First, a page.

Membership booklet for the Clothing & Allied Trade Union of Australia showing union payments in 1963-1964 made by Dorothea Dunzinger [formerly Huber and nee Freitag] during her early years working in the textile industry. The booklet includes a loose insert providing information about the union for new members.

Born in 1929 near Graz, Austria, Dorothea was a proficient recreational skier and part of a volunteer rescue team in Switzerland. She lived and worked primarily as a mill weaver and seamstress in England, Switzerland and Austria before migrating to Australia from Austria on 30 November 1959, arriving on the Cogedar Line ship 'Flaminia' on 31 December. She settled in Melbourne and married fellow Austrian Johann Dunzinger whom she met at Broadmeadows migrant hostel. They had a daughter Caroline and lived in various Melbourne suburbs boarding and renting before building a home in Kalorama. The couple divorced in1978. Dorothea worked hard all her life, owning a boutique clothing shop in Camberwell at one stage but primarily as a textile outworker and factory worker trying to make ends meet. She died in 2001.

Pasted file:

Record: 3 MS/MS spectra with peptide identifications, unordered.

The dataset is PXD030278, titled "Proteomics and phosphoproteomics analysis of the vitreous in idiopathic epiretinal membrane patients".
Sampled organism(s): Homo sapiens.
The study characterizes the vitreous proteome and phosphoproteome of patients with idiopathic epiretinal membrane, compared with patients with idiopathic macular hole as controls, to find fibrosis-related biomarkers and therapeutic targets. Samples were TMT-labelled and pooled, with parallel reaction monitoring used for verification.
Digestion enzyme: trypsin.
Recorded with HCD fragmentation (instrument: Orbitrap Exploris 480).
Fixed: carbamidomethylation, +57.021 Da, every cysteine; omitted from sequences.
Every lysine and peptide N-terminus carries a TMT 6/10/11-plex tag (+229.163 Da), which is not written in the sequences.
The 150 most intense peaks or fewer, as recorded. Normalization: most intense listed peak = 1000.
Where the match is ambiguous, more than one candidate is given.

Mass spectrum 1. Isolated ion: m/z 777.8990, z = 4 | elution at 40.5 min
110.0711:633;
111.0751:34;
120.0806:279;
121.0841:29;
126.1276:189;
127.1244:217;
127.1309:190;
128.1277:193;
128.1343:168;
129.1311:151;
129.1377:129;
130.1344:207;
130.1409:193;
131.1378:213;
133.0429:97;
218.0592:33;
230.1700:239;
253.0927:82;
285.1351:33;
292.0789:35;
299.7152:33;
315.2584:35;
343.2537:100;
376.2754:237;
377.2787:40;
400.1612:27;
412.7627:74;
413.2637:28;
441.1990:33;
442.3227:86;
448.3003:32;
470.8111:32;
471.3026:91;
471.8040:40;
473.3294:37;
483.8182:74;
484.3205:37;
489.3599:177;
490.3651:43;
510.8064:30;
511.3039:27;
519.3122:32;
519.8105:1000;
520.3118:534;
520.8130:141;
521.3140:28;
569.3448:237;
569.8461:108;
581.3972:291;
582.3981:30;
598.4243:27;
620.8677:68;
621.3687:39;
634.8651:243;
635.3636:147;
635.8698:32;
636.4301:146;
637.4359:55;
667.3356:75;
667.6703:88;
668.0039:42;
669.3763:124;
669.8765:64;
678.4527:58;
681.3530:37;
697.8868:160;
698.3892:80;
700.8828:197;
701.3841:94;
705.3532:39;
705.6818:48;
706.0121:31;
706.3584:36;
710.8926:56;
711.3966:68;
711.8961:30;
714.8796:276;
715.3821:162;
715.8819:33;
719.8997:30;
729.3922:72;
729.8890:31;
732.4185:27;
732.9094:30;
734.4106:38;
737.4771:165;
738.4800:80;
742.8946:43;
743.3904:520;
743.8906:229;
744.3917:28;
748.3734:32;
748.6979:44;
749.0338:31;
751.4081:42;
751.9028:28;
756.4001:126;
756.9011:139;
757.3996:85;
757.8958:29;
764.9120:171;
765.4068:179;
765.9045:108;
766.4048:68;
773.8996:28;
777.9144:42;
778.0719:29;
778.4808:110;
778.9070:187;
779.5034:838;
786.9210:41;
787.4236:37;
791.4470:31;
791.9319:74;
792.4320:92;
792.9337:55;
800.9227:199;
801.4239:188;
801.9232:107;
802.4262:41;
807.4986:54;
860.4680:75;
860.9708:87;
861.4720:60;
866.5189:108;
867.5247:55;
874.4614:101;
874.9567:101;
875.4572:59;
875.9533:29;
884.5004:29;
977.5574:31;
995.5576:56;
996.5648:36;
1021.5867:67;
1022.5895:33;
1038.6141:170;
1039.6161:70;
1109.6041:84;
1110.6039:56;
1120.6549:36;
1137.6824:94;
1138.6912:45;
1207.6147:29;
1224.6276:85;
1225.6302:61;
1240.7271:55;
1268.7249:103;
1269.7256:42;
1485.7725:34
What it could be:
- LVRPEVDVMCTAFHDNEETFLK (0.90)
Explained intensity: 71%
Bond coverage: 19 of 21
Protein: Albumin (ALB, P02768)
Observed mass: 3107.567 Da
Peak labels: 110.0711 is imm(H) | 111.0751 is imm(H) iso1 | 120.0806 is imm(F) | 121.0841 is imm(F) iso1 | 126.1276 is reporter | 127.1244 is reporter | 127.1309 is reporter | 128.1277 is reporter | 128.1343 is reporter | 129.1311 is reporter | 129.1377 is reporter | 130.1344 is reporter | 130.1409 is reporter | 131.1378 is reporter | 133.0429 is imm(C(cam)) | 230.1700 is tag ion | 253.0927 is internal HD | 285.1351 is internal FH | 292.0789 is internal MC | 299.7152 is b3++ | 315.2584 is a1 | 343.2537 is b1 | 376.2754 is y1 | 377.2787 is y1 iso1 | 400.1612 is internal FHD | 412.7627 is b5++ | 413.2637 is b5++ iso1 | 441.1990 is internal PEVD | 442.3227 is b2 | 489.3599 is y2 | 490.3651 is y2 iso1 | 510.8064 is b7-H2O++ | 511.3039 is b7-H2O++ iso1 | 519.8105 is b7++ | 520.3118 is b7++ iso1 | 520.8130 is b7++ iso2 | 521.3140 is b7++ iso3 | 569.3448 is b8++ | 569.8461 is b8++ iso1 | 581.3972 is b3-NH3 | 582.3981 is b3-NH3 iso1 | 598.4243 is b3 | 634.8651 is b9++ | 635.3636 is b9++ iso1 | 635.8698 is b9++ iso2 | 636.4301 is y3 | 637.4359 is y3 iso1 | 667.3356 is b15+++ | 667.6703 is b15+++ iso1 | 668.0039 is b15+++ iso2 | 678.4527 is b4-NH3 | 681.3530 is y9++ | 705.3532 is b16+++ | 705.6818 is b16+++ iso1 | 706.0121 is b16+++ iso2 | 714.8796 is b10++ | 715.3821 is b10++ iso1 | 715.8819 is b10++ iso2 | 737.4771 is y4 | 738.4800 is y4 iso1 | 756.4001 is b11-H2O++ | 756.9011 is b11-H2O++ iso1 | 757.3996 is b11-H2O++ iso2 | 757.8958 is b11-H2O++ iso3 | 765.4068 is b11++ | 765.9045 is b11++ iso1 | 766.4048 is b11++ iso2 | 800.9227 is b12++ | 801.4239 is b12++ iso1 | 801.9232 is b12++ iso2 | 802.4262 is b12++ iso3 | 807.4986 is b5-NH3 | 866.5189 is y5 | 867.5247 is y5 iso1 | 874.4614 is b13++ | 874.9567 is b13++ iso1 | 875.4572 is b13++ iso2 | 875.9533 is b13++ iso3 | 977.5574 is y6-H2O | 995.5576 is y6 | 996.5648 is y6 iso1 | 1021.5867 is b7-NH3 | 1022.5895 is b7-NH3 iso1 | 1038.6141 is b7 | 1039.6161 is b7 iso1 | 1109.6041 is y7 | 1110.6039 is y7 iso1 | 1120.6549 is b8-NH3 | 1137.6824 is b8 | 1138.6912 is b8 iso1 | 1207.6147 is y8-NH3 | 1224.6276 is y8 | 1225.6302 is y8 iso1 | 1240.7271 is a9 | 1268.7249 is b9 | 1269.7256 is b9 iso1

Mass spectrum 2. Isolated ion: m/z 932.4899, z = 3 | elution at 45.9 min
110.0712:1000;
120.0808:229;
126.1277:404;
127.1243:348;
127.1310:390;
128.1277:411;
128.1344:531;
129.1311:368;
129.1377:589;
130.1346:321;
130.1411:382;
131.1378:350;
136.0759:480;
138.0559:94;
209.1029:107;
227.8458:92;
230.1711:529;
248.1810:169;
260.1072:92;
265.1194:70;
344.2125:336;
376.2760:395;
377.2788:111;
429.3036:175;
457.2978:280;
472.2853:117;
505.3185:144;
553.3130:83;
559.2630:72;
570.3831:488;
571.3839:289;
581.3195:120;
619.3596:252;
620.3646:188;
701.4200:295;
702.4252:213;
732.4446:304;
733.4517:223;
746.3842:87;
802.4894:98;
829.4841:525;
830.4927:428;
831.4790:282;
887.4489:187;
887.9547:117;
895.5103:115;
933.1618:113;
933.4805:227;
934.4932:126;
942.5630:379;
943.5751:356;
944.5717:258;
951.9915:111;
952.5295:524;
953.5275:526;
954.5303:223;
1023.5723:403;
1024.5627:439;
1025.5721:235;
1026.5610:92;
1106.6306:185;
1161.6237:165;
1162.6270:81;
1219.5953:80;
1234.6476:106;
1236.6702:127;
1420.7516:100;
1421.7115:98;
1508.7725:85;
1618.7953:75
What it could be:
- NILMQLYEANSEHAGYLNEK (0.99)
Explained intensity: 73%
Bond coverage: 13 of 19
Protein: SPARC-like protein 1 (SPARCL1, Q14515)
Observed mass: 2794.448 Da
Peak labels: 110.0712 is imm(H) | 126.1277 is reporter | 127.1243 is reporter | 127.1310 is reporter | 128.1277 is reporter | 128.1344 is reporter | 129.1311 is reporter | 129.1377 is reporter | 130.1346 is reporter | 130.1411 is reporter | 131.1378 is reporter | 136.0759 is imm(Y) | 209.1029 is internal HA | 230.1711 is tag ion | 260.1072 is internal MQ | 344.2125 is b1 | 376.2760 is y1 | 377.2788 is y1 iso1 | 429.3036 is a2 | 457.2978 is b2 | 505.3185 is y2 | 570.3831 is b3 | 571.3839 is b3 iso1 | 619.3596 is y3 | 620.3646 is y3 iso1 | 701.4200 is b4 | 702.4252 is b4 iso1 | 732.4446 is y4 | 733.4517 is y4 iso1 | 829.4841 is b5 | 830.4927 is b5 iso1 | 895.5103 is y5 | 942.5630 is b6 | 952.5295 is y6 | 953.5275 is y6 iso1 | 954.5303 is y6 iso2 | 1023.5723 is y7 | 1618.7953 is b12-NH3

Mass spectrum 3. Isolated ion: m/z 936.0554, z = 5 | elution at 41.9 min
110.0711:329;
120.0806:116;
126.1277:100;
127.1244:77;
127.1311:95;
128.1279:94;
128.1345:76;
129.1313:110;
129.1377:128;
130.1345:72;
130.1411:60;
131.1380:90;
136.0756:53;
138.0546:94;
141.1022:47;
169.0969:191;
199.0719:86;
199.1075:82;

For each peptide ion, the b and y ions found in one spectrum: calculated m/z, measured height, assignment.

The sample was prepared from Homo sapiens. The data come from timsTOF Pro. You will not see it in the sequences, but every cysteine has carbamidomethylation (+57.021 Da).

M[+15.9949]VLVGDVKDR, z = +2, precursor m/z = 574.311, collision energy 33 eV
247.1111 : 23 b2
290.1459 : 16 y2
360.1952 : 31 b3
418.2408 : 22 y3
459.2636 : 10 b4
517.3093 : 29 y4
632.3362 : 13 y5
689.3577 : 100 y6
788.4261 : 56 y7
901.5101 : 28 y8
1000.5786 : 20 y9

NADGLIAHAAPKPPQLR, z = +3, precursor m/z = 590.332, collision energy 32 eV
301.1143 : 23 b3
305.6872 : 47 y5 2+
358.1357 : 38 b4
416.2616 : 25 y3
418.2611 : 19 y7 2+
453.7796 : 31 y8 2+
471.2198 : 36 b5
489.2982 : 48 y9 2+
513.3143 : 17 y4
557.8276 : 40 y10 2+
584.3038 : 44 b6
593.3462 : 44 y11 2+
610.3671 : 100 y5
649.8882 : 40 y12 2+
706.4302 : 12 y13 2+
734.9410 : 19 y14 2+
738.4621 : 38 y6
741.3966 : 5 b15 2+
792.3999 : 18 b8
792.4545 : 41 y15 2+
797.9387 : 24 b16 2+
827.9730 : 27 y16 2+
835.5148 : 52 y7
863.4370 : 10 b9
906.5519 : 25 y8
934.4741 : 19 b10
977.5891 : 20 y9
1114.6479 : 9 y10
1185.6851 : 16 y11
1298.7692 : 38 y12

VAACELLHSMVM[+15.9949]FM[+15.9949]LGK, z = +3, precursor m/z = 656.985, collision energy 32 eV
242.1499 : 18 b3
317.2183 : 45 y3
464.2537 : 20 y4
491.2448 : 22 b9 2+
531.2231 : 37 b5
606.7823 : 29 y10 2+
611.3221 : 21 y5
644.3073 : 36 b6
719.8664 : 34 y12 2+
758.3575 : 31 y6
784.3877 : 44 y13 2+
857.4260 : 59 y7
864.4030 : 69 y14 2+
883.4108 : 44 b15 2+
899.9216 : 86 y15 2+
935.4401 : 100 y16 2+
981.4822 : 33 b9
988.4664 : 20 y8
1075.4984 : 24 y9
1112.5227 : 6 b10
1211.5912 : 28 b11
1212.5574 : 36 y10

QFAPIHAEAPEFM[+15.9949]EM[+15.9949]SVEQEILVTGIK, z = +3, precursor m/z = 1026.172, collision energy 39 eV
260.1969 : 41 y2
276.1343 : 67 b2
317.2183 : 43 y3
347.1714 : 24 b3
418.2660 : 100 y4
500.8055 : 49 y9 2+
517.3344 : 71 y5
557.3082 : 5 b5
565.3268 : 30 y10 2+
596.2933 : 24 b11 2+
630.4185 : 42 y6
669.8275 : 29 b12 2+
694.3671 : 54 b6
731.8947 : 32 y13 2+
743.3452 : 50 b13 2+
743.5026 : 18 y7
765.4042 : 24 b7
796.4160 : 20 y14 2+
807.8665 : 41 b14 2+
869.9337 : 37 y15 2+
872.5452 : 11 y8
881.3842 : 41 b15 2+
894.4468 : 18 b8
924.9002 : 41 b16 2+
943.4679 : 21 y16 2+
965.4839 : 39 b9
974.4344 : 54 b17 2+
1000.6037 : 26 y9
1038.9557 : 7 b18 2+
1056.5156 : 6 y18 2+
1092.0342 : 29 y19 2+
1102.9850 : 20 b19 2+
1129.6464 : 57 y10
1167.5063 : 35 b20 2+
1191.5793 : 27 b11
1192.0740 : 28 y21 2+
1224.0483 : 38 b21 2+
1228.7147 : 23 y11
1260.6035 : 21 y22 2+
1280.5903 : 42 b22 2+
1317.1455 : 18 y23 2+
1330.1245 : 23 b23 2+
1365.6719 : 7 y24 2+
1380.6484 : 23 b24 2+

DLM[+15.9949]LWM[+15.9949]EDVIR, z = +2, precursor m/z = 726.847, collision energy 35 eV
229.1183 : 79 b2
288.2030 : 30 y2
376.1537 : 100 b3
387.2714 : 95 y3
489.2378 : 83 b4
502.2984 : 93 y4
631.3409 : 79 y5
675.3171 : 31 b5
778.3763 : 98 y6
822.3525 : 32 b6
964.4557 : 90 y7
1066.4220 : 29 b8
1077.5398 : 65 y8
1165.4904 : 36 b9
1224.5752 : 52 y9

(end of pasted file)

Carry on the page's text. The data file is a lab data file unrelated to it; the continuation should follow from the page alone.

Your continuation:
Physical Description

Small 8 page booklet with grey paper cover and 2 staples at spine. Front cover text includes title, Member details and union representatives' names. The personal information has been handwritten in blue ink and the cover has been scribbled on. Inside pages consist of monthly tables for the completion of information such as meeting dates and contributions payments. Pages 2 and 3 have receipt butts adhered for payments made in 1963 and 1964. Inside the booklet is a loose pink pamphlet welcoming new members to the union.


The Dunzinger Austrian Migrant Collection has evolved to become a rich group of objects which tell a particular story of an Austrian woman's post-war migration experiences, as well as broader contextual narratives relating to the variety of selection and management processes in place in Europe after World War II. These include references to Australian-specific organisations involved in migration management such as the Australian Migration Mission. Items explore the enthusiastic promotional activities of the Australian Government to encourage migration from the UK and Europe in order to populate Australia and build a workforce. Artefacts also relate to a significant Italian migrant ship of the period, the Cogedar Line 'Flotto Lauro'.

There is a also symbolic poignancy about the skis and the small sewing machine Dorothea Dunzinger brought with her from Austria: the skis representing precious mementoes from home and hopes and expectations for the leisure activity they might bring in Australia; the sewing machine a pragmatic object which came to dominate Dorothea's actual settled life of hard work both in the home and as an outworker with no leisure time at all.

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